NASA's Curiosity rover has captured first-ever "sun rays" on Mars, the US space agency said.
The rays were imaged as the Sun descended over the horizon on February 2, with "rays of light illuminated a bank of clouds".
These are also known as crepuscular rays, from the Latin word for "twilight".
"It was the first time sun rays have been so clearly viewed on Mars," according to the mission officials.
Curiosity captured the scene during the rover's latest twilight cloud survey, which began in January and will wrap up in mid-March.
It relies more often on the rover's colour Mast Camera, or Mastcam, which helps scientists see how cloud particles grow over time.
In contrast, the previous cloud survey conducted in 2021 included more imaging by Curiosity's black-and-white navigation cameras, providing a detailed look at a cloud's structure as it moves. The survey also showed night-shining clouds.
Most Martian clouds hover no more than 60 kilometres above the ground and are composed of water ice, but the clouds in the latest images appear to be at a higher altitude, where it's especially cold.
That suggests these clouds are made of carbon dioxide ice, or dry ice.
On Earth, clouds provide scientists with complex but crucial information for understanding the weather. By looking at when and where clouds form, scientists can learn more about the Martian atmosphere's composition and temperatures, and the winds within it.
In addition to the image of sun rays, Curiosity captured a set of colourful clouds shaped like a feather on January 27. When illuminated by sunlight, certain types of clouds can create a rainbow-like display called iridescence.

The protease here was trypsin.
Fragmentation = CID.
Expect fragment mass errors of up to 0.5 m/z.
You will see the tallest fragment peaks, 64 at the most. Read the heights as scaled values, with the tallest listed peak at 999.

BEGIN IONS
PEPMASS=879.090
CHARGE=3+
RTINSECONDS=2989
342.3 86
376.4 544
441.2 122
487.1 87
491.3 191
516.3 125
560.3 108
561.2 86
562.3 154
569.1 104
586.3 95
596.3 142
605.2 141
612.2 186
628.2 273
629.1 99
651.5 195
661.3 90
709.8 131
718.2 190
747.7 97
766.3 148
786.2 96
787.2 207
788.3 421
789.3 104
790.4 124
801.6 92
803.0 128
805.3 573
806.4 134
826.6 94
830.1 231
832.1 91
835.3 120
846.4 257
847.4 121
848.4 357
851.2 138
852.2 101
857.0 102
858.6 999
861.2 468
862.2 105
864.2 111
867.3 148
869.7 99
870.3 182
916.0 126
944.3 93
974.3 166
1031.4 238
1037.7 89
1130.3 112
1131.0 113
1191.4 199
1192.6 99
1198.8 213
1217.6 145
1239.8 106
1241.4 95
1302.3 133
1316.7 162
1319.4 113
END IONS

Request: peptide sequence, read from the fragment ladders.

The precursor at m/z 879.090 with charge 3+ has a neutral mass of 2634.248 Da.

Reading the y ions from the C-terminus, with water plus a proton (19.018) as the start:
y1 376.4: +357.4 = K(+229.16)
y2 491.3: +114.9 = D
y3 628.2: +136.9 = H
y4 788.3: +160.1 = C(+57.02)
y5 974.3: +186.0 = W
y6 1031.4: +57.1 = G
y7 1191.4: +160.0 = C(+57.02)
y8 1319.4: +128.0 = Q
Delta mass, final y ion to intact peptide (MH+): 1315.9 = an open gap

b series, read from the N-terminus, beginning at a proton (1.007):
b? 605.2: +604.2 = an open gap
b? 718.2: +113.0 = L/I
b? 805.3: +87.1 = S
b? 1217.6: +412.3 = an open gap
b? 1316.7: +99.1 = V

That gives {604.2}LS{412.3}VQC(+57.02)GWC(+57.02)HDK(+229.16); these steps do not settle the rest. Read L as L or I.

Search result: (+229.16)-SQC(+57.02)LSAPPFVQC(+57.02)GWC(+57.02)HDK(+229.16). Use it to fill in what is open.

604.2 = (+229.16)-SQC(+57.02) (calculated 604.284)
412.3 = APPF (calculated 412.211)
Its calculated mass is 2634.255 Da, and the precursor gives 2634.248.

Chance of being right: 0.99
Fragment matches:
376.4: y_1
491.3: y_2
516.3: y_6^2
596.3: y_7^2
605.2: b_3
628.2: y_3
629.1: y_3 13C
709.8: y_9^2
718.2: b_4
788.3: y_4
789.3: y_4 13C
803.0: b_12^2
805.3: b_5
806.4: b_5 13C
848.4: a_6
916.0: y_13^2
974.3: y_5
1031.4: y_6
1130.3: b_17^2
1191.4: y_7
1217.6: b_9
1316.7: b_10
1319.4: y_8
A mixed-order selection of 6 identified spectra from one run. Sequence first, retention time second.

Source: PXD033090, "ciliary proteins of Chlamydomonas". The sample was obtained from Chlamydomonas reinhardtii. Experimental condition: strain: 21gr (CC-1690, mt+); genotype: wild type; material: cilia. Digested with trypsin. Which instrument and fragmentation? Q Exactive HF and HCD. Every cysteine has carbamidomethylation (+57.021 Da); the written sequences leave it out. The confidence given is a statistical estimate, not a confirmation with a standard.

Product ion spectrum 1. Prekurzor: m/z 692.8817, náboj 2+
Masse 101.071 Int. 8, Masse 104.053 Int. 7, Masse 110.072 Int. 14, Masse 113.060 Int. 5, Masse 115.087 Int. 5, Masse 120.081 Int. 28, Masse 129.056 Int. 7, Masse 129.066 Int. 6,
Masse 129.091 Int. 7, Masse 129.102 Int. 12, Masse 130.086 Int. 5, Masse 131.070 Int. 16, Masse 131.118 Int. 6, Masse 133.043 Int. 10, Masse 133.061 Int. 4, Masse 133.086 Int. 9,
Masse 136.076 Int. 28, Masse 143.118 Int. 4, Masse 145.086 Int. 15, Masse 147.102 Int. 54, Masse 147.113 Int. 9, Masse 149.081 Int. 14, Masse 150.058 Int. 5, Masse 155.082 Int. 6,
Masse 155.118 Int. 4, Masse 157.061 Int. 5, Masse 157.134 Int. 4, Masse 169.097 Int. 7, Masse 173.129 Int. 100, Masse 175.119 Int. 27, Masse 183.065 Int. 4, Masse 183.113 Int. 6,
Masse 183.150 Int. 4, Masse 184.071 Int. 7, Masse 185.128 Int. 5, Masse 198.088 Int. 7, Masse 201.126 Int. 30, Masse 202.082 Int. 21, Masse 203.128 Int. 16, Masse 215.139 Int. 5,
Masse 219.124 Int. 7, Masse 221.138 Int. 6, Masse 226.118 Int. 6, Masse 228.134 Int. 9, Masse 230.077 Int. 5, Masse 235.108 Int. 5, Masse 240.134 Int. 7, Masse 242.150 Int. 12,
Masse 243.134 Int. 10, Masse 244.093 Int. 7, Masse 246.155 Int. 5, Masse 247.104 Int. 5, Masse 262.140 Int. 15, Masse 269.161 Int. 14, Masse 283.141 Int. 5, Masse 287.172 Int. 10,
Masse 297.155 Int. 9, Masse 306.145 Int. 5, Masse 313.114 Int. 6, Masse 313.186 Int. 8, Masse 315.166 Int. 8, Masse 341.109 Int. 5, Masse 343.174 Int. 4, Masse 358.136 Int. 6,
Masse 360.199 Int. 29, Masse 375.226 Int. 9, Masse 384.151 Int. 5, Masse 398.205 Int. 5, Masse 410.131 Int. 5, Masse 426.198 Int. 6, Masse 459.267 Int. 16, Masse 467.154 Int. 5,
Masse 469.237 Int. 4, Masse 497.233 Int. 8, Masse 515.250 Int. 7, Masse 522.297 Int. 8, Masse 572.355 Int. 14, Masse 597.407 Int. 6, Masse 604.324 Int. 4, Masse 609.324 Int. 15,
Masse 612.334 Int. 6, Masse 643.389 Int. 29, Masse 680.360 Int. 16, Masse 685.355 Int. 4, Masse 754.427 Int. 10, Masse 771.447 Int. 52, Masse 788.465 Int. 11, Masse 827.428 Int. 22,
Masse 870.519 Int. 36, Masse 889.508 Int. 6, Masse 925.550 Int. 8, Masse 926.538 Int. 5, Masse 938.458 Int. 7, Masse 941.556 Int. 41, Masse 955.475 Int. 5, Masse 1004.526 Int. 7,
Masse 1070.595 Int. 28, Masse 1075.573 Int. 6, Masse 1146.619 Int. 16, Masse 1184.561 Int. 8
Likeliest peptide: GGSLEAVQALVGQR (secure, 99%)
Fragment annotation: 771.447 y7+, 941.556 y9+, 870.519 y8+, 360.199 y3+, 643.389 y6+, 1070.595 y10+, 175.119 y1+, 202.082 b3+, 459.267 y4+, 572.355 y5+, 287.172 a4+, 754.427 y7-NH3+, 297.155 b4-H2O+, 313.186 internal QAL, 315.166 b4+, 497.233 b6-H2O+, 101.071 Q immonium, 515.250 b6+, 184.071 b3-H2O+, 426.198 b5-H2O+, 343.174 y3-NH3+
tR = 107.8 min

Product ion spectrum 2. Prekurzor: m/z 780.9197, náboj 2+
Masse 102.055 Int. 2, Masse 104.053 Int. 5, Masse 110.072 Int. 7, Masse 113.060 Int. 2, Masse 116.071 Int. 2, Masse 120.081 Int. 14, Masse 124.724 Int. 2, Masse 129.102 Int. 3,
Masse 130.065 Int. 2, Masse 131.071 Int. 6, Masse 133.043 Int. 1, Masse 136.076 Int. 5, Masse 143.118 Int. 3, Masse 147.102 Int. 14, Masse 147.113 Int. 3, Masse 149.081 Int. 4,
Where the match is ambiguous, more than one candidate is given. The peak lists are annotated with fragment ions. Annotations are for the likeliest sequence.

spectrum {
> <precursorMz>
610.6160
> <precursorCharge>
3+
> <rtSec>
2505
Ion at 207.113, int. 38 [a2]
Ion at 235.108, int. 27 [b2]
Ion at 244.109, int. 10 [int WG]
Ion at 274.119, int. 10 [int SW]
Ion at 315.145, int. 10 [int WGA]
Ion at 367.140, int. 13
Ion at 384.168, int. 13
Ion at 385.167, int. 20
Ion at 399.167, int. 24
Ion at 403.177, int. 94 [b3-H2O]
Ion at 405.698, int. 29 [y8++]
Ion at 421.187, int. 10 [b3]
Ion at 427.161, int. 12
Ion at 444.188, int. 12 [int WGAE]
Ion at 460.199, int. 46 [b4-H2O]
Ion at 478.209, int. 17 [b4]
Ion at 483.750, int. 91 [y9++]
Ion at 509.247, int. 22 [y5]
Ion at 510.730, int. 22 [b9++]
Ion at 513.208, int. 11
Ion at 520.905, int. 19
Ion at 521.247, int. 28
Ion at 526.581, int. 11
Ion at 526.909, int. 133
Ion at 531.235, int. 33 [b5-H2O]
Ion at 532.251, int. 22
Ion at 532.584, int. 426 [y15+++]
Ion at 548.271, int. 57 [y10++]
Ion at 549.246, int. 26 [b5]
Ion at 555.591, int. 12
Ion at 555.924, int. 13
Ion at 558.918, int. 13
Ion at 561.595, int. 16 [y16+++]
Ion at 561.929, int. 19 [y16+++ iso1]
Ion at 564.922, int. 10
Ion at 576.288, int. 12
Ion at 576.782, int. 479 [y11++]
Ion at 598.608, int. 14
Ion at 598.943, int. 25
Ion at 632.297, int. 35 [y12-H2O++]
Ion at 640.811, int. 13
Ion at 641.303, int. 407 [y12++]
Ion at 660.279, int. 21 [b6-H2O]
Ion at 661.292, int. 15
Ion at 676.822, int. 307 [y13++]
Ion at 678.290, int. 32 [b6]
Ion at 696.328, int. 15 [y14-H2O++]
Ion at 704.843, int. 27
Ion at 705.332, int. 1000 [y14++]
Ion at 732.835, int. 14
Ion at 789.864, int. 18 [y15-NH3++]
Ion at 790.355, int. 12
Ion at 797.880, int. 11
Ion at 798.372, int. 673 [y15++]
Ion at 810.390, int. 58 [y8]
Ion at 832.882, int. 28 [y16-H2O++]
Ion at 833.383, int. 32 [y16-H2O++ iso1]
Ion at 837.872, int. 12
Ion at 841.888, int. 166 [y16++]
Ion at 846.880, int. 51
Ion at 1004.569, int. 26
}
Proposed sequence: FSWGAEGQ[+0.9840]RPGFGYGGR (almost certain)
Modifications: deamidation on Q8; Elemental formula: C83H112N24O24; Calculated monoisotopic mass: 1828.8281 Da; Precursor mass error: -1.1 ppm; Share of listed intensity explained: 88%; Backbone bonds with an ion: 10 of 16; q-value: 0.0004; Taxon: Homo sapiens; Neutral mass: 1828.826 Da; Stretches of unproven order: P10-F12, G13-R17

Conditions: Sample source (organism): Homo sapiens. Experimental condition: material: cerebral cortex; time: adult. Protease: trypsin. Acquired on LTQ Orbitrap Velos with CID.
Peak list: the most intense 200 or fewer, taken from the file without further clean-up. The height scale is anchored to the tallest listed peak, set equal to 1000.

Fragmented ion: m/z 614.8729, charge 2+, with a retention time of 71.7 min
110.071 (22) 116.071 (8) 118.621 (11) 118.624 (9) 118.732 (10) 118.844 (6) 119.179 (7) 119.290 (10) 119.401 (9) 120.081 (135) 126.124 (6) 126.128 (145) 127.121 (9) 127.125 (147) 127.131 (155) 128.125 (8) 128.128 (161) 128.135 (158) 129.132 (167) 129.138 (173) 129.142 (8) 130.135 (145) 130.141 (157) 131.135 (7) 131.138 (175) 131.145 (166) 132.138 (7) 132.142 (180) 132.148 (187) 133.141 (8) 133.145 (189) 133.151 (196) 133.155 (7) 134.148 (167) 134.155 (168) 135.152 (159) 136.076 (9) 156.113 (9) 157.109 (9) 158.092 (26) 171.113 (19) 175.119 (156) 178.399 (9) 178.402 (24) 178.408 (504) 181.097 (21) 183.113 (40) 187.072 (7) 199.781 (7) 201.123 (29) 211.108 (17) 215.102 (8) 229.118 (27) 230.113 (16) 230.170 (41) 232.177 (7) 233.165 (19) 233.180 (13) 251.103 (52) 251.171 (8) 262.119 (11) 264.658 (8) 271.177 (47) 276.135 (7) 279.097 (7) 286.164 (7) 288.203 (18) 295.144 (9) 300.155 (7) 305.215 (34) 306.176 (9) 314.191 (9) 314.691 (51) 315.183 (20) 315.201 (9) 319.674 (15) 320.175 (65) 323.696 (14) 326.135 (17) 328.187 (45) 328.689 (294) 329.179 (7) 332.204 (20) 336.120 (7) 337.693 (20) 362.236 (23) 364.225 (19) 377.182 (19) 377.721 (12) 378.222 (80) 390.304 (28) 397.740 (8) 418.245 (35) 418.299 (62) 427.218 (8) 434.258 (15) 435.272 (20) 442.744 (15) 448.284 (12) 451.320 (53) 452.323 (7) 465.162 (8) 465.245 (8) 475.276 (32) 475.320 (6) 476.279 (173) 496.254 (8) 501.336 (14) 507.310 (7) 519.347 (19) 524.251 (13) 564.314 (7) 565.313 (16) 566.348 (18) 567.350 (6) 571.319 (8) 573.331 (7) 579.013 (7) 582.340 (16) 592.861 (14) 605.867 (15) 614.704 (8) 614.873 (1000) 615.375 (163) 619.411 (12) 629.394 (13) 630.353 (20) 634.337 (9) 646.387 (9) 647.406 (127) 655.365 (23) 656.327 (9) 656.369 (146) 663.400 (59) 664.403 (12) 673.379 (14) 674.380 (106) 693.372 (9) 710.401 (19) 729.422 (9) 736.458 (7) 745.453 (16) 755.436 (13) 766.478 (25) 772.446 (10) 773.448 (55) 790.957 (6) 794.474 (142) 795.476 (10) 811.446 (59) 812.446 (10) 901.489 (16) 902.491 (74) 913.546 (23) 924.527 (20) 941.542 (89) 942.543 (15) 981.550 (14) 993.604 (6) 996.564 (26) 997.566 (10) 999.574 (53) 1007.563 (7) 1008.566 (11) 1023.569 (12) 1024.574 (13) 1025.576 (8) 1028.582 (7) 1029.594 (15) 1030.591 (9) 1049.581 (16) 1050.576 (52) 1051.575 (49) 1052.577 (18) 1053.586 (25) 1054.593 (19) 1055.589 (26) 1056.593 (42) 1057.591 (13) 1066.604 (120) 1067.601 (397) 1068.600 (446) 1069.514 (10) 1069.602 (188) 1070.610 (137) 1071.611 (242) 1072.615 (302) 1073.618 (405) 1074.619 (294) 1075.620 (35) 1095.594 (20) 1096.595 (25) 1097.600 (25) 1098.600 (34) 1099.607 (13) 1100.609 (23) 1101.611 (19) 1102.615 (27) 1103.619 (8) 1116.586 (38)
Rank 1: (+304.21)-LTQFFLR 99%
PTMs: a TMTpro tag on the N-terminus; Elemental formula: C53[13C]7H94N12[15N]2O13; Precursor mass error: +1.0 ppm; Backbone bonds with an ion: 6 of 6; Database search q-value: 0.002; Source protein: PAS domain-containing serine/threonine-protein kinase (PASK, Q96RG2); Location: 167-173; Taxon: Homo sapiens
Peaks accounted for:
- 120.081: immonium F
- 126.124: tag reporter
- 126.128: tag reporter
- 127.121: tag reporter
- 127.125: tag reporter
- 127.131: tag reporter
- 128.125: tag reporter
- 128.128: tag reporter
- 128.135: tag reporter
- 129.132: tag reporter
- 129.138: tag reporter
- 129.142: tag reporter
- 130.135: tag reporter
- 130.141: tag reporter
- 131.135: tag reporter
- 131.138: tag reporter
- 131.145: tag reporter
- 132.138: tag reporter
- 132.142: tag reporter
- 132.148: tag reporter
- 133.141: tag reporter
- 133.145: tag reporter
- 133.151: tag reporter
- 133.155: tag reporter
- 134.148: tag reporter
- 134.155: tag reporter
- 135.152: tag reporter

This feather-shaped iridescent cloud was captured just after sunset on January 27, 2023, the 3,724th Martian day, or sol, of Curiosity's mission.
Studying the colours in iridescent clouds can tell scientists something about particle size within the clouds and how they grow over time.
"Where we see iridescence, it means a cloud's particle sizes are identical to their neighbours in each part of the cloud," Mark Lemmon, an atmospheric scientist with the Space Science Institute in Boulder, Colorado said.
"By looking at colour transitions, we're seeing particle size changing across the cloud. That tells us about the way the cloud is evolving and how its particles are changing size over time."
Curiosity captured both the sun rays and iridescent clouds as panoramas, each of which was stitched together from 28 images sent to Earth. The images have been processed to emphasise the highlights.
(With inputs from IANS)